Ruth Messinger and Dan ChirotIn the first in the series of conversions called Judaism Confronts Human Injustice Professor Dan Chirot and Ruth Messinger spoke about the topic of aid to Africa. It was a public dialog between Messinger who represented the American Jewish World Service organization and UW Professor Dan Chirot.  The talk engaged with interested members of the Seattle community both Jewish and not.  The dialog was both relevant to Jewish ideals of Social Justice – Tikkun Olam (תיקון עולם‎) “repairing the world” and for anyone working out for themselves the utility of giving money or food-aid to African governments, NGOs or individual local community groups.  The central question and theme of the talk was:

We all want to help and save lives in Africa, but are any of the charity efforts working, are they actually effective?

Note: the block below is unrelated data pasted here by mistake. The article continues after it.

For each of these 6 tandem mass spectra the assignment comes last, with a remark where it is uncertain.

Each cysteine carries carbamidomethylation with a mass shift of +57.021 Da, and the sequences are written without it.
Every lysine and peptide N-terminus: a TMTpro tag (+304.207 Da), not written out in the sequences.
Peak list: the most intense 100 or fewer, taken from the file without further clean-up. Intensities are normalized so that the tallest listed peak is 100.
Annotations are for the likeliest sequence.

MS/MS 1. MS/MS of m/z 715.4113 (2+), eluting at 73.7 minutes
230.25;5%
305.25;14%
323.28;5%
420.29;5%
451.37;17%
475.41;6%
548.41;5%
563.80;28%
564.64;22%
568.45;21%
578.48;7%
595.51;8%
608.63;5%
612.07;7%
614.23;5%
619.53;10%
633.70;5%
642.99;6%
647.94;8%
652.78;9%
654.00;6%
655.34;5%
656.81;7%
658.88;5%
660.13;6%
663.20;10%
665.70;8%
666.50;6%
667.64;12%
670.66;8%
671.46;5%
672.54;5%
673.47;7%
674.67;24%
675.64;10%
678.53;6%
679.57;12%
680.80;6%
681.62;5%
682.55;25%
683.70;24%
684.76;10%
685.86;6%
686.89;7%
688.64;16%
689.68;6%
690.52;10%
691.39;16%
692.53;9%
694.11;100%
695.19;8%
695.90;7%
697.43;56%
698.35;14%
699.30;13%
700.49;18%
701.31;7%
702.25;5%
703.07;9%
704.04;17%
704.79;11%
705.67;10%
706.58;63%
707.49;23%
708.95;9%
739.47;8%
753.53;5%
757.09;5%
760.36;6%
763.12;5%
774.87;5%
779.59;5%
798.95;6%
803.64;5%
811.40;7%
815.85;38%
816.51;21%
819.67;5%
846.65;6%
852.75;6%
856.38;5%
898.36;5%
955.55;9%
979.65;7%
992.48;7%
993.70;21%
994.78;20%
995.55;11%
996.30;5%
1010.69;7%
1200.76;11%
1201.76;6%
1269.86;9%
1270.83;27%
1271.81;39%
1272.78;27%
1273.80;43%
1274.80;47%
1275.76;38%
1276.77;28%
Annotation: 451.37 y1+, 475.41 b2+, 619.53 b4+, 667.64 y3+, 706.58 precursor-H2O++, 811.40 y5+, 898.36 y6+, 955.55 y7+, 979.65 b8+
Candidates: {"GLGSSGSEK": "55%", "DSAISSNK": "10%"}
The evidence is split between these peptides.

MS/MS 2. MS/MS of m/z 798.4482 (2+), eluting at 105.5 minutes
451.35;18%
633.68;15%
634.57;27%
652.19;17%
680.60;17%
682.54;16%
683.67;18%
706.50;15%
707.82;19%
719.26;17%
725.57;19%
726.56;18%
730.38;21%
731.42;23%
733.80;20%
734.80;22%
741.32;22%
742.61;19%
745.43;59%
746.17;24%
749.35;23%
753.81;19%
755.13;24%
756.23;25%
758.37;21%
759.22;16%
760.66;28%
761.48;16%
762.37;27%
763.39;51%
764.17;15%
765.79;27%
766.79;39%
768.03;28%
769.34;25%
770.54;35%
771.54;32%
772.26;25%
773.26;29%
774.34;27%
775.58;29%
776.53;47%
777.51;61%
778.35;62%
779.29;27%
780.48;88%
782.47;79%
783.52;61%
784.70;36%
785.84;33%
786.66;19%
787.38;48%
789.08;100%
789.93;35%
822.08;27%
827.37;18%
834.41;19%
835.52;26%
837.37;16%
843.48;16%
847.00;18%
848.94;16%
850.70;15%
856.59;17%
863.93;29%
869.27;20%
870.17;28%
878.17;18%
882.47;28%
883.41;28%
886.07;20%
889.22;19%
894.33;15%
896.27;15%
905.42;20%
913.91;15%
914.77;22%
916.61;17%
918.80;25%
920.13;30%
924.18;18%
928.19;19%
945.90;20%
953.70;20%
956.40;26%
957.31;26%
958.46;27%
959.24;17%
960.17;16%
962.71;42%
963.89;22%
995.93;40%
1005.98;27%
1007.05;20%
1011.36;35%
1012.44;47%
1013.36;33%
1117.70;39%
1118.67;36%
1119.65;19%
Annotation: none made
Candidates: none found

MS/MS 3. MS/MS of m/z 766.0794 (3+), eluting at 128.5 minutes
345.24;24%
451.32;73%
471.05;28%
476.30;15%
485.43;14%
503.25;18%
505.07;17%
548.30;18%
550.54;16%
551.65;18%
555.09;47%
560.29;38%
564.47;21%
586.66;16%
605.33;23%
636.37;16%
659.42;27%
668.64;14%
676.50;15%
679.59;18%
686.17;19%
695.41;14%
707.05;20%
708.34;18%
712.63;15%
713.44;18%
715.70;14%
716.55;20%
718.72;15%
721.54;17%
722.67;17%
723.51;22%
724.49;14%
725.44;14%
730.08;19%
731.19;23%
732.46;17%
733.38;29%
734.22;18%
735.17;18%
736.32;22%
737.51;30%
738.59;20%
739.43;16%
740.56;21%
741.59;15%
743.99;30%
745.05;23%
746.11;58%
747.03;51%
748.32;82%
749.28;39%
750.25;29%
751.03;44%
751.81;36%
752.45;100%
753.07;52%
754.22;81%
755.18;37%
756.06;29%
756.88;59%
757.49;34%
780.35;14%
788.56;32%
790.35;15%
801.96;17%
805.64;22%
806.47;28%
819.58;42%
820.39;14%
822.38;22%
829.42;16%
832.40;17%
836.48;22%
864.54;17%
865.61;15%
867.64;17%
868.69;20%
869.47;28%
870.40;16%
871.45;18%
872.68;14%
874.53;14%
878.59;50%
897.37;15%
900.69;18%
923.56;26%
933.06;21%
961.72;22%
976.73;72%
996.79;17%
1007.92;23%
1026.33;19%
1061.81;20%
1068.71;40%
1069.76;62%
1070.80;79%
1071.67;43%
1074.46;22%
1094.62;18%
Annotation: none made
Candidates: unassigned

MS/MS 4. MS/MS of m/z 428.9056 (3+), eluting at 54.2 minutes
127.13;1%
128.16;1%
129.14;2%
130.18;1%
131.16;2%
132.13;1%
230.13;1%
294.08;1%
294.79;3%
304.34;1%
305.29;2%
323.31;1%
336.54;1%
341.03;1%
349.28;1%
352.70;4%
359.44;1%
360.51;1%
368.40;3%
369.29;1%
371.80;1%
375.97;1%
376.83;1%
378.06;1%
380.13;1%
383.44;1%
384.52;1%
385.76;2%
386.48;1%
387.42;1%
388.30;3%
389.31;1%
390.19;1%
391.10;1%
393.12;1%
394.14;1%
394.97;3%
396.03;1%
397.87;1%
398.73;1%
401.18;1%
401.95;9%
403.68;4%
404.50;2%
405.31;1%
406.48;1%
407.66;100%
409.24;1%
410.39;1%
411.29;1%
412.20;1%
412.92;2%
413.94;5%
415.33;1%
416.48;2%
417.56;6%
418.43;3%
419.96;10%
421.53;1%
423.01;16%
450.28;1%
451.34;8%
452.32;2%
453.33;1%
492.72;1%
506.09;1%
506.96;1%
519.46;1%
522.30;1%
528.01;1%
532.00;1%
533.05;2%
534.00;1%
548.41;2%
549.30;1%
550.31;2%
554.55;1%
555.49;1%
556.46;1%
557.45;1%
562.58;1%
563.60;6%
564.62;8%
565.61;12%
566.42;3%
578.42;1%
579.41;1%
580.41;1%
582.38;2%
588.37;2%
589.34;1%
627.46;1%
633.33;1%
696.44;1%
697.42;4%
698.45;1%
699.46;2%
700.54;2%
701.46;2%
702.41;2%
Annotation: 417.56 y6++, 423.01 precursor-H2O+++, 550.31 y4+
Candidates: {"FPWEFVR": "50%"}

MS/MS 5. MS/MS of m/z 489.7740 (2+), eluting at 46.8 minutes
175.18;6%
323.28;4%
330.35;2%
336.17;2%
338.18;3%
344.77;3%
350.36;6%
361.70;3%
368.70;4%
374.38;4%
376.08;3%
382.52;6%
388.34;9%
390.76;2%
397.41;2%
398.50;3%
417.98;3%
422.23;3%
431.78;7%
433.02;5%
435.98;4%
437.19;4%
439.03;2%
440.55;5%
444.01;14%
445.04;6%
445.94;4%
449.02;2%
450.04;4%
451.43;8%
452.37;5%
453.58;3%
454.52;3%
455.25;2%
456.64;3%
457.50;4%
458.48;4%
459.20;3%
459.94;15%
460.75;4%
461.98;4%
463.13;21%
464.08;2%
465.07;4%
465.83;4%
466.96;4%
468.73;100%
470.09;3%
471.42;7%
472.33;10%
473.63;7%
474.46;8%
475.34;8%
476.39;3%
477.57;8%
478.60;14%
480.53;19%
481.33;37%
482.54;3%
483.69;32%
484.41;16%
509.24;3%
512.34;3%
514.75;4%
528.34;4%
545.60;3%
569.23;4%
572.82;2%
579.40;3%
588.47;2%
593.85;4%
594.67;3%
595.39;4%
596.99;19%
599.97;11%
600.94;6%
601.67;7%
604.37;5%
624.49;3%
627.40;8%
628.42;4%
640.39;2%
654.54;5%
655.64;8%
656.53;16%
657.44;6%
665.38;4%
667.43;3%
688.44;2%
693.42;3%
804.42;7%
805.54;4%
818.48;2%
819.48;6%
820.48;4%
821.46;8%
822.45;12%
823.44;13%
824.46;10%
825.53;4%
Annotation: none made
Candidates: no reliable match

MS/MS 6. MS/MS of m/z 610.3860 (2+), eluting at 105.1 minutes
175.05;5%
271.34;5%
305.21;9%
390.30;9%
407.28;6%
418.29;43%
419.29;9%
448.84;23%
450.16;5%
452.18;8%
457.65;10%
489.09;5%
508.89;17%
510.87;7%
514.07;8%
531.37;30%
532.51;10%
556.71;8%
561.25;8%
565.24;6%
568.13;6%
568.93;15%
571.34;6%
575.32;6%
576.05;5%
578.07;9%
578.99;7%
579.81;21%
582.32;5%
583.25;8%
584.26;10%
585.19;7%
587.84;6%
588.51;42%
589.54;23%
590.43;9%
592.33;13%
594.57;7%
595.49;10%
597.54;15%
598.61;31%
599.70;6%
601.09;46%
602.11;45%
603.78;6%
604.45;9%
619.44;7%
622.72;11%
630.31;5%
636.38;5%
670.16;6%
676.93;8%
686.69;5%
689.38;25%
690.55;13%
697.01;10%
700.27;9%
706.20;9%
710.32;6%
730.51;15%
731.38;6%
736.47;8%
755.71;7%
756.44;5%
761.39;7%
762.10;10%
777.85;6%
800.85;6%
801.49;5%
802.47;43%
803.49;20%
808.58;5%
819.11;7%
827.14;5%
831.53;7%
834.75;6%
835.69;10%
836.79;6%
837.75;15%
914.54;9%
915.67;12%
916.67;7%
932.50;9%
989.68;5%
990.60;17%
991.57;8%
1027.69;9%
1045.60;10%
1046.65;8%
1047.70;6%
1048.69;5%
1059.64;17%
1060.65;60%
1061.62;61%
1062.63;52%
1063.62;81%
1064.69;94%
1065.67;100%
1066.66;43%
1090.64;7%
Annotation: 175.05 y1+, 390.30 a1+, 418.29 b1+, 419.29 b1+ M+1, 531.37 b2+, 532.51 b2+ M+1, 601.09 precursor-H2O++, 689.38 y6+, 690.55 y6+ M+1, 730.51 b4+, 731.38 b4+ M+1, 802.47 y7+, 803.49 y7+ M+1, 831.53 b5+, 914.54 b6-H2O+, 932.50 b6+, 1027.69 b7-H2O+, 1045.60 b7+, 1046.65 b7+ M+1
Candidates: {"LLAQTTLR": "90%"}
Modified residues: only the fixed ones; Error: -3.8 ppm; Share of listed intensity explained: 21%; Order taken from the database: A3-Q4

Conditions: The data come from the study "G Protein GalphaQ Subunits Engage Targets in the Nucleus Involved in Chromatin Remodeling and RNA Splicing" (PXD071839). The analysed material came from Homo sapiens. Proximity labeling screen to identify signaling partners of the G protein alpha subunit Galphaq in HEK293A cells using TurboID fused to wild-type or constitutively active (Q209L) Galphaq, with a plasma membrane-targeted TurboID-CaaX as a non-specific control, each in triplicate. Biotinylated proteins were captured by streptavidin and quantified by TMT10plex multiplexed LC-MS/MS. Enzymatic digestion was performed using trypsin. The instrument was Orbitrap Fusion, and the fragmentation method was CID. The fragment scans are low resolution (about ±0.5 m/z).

There was an amusing back story revealed about the connection between the host and moderator of the event Noam Pianko and Ruth Messinger: Noam recalled how he knew her from his childhood Synagogue and that he considered her a celebrity since he saw her picture printed in the New York Times often (Messinger was Manhattan Borough President at that time.)

In the course of their discussion, Chirot — who worked to assist Africans in agriculture in the 1960’s, and Messinger — CEO of the American Jewish World Service, both agreed that the situation in Africa is worse now than it was then.  No magic cure was prescribed for the issues, but the role of productive and efficient use of aid money for projects that are effective in improving lives is worthy. There was doubt cast on food-aid projects that spend the majority of their money in shipping fees to move American grown crops to Africa and in turn hurt local farmers’ ability to sell their crops in their own counties.

Want to see more articles like this?  Sign up for our newsletter!
⇒ Learn more about the Stroum Center for Jewish Studies at the University of Washington, our Sephardic Studies Program, or our Israel Studies Program.
Note: The opinions expressed by faculty and students in our publications reflect the views of the individual writer only and not those of the Stroum Center for Jewish Studies.